I’m heartbroken for you, reading this. Because I know you have the perfect soul, the perfect love to share with a child, and I know that there is no comfort, no material thing to fill that void. My heart breaks too for my boyfriend that I’ve taken so much away from what was promised to him already, I can’t be the reason he doesn’t get to be a father. I just can’t. I’ve ruined all else, I won’t ruin that. But I might. And I can’t. It is truly the one thing that I cannot face, cannot think about, know I can’t get over. All this anxiety around children now, and the pressure and disappointment in myself is similar to how I feel when I’m too sick for days or sometimes weeks to have sex. Like I just take and take things, but never give anything back.
    My codependency is not sexy and I know that. My anxiety/phobias are not cute, and I know that. My whining and chronic severe pain make me a gigantic burden, to everyone around me, no matter how hard I try to help my friends get the resources they need to survive, I still didn’t do as much as I would have done before I was sick, and I still feel like a huge disappointment instead of a help. Even if I was the only one to reach out to someone, I still hate myself for not doing enough. My history is not fun to talk about and I know that. My chances of being miraculously cured are slim to none, and I accept that for myself, but for some reason it upsets me even more how it effects Chris’ dreams and his plans, than it upsets me that it ruined mine completely.
    This hit me so hard that I had to put it aside, twice, before I felt like I was strong enough to finish reading without bawling. This post is loss, anguish, and all things difficult to talk about with illness. And you caught me so off guard.
    I know it must have taken so much courage to post this, so much. More than I have or will ever have. I admire you so much for saying the things that are truly eating at your soul. I do not have the words to express how much strength I personally will gain from this brave baring of your soul to the world. I hope it strengthened you as well, to be able to write the most difficult post I think you have written so far. I do not know, maybe I am wrong and it is not. I just… I will be back later when I get to finish thinking on this.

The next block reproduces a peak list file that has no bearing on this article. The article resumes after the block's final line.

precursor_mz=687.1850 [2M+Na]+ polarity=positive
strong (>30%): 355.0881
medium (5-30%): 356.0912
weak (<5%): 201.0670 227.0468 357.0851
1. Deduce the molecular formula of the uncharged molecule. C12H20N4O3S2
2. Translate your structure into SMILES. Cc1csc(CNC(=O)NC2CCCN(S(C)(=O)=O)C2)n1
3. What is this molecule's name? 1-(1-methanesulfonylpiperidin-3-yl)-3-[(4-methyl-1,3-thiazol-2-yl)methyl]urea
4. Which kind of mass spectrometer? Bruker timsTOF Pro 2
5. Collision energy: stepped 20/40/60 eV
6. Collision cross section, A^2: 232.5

I realize now that I have to find the words to talk to my boyfriend about this fear, even if he doesn’t respond… but I do not want to. It will be a long time coming, I can’t do it now, nowhere near strong enough to hear what his response will be, or to put up with the great silence that builds between us after I try to talk to him about something in our future or past or just in our way, and receive no reassurance, no acknowledgment at all usually, even after multiple attempts and direct requests. A grunt if I’m lucky. These days the resentment just below the surface in our relationship grows while the love is not, and that is unacceptable. It is my responsibility to get to the bottom of our struggles, and soon.
    I do not want to say all those “reassuring” things, like “it will be okay” or “at least you know you gave it your all” or “maybe it will happen one day” because you’re better than that, and because we are so far beyond platitudes now. This post is not for patronizing cliches, it is about emotional honesty, pure and simple. There is very little I can say that is reassuring, but I will always acknowledge your anguish and honesty. Just know that I love you very deeply, and I still see the good that is to come in your future. You are not helpless, you have proven that time and time again, because helplessness is a state of mind, not a physical state. You have shown the world how fiercely independent and determined you are, as you have shown your husband time and time again, and no one in their right mind could doubt your intent to beat RSD and POTS.
    I wish I could be by your side right now, because maybe I could convey what your writing this post means to me more accurately, the huge impact of it, although I doubt it. I would be holding your hand sobbing right now though.
    ā¤ I love you sweetheart, in all you soul-baring, brave, bad-ass glory.

    Liked by 3 people

    • wow when I read your response to Mary I cried like a baby… I am so sorry for you both about your dreams of being a parent and what it has done to you both.. I was 38 when injured and if it is any constellation my kids were 8,10,12 and lost there mother. I spent 5 years in a hospital bed in my living room unable to drive them anywhere, go to any sporting events, cook dinner, do homework, or tuck them in to bed. I feel I was ripped off so badly but most important so were they. They have grown to adults and the oldest 2 are college graduates but the youngest is an addict in rehab for the 4th time. i blame my RSD and disabilities for it. I was there when she needed me, i was sleeping, or dealing with pain. I am so sorry for both of you. This disease robs so much from us. I have just started my first blog and have no idea what i am doing but do want to get out my anger in a more productive way. Thanks for responding to Mary’s post… your response was amazing Jessi….

      Liked by 3 people